How the hell did I get here? I know there is no one, single way into this weird and wonderful world -call it opera, classical, music, theatre, whatever. But it sure snuck up on me; or vice versa, I’m still not sure.


After a hazily misspent youth spent drumming in rock bands (aping Bonham and Grohl) then singing (yawping, barking, crooning, hollering, roaring; another Morrison-Vedder acolyte, for my sins) -all the while amassing an ‘extensive collection of name-tags and hairnets’ in the construction, film and service industries- a long-awaited trip home (from Vancouver, Canada, where I lived the last 14 years, to Glasgow, Scotland, where I was born) changed my life entirely.


Subtly, but irrevocably, the course was altered. It happened in a curry house. I was eating with friends and telling a story about life on Mayne Island when I got a tap on the shoulder. I turned around and a beautiful woman was beaming at me. I smiled back and she said in a charming accent:

“I am sorry to disturb you, but I have to ask you, are you a singer?”

Thinking of hundreds of sweaty jam-space hours, and any number of beer-stank pub-gigs:

”Hell yeah, I am.”

“Oh, and what do you sing?”

With my best leer and, to my eternal shame/credit (only you can decide), popping some devil-horns, I growled:


The lights went out from her smile:

“Oh, I am sorry.”

That was not the response I had been braced for. She continued:

“You sound like you are trained, that you are an opera singer.”

“Uh, nope.Sorry.”

She disengaged gracefully and returned to her table. I don’t know why, but when I’d had a few more bites. I walked her way.

“Excuse me, why did you ask me that?”

“Well, I’m an opera singer!…”

Many minutes later, we are still talking. She describes vividly the thrill of live performance, of working with a great crew and ensemble of dedicated and talented artists, whether onstage, backstage, or, underneath (yet paramount) in the orchestra pit, to bring every nuance out of a composer’s dreamscape and the director’s vision. Of study, and craftsmanship and revelling in language, and in beauty. Of timeless drama, and epic romance. Of glory, betrayal, tragedy. Fencing. Fighting. Chases. Escapes. True love. And such. With a promise to look her up if I was ever in Zurich, we parted friendly. And I went about my life.


There it would have ended, were it not for the following week in Berlin. Baxpax Kreuzberg, downing pints at the hostel bar. Chatting away with a friend, we notice a guy down the bar looking our way. Glasses are raised. Friendly faces made. A minute later, a tap on the shoulder. Turning, it is the bloke from down the bar, and, in thick Cockney, he repeats verbatim the question of the previous week. Am I a singer? Yes. Do I sing opera? No. He leans in:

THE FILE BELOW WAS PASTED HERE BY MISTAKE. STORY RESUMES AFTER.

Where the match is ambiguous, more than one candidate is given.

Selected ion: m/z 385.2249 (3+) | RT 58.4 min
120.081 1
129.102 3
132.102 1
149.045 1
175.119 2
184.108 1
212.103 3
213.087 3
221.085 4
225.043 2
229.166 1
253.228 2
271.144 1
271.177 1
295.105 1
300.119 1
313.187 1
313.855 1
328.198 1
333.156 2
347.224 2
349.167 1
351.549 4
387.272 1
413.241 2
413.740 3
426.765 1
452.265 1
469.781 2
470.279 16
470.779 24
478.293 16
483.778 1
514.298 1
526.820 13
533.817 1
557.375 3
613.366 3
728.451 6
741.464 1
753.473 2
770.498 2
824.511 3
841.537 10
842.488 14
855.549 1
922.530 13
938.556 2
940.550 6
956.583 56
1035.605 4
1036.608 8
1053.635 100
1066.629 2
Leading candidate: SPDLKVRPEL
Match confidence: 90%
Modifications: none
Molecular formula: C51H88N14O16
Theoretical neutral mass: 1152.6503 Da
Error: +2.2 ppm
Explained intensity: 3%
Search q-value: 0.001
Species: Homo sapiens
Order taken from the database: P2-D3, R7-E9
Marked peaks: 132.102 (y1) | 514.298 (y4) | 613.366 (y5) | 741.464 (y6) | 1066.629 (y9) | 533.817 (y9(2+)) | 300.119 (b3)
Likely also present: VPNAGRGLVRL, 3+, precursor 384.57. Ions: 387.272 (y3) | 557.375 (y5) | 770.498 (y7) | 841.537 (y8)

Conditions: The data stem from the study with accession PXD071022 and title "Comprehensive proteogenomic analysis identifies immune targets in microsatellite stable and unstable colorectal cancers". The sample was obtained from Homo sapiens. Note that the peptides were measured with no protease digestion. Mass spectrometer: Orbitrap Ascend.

“Well, mate, I don’t know how to tell you this, but you sound more like an opera singer than most opera singers.” He’s the bassoon player from the Lisbon Symphony Orchestra, and he’s heard them all, see?


And there it would, almost certainly, have ended, were it not for the following week in Italy. Three different cites, three different waiters. One question: Signore, are you an opera singer? No, I would like some penne al arrabbiata, but I am thinking about taking some singing lessons, thanks. If every waiter is LA is an actor. Maybe every waiter in Italy is an opera singer?


By the next year I was in university, and the year following, working in the Vancouver Opera chorus. The next, I started singing principal roles for smaller companies and artist-training programs. It was just three years ago I finally graduated, and two years back I made for Europe.


So, nigh on a decade to get me this far. With a whole lot of support, truly countless kindnesses, I have been much blessed. However, facing down so much rejection, so much indifference, so much waiting, so much maintenance, so much hurt and disappointment, it all adds up, every day, and it stings something fierce too. And I do not know that it will ever stop. But I never had a Plan B. I’m all in. And that is scary as hell.


It gets real dark some days, but there is still good fuel for the fire. My dues are paid, and I am ready for the break. When I catch it, I’m going to ride it all the way.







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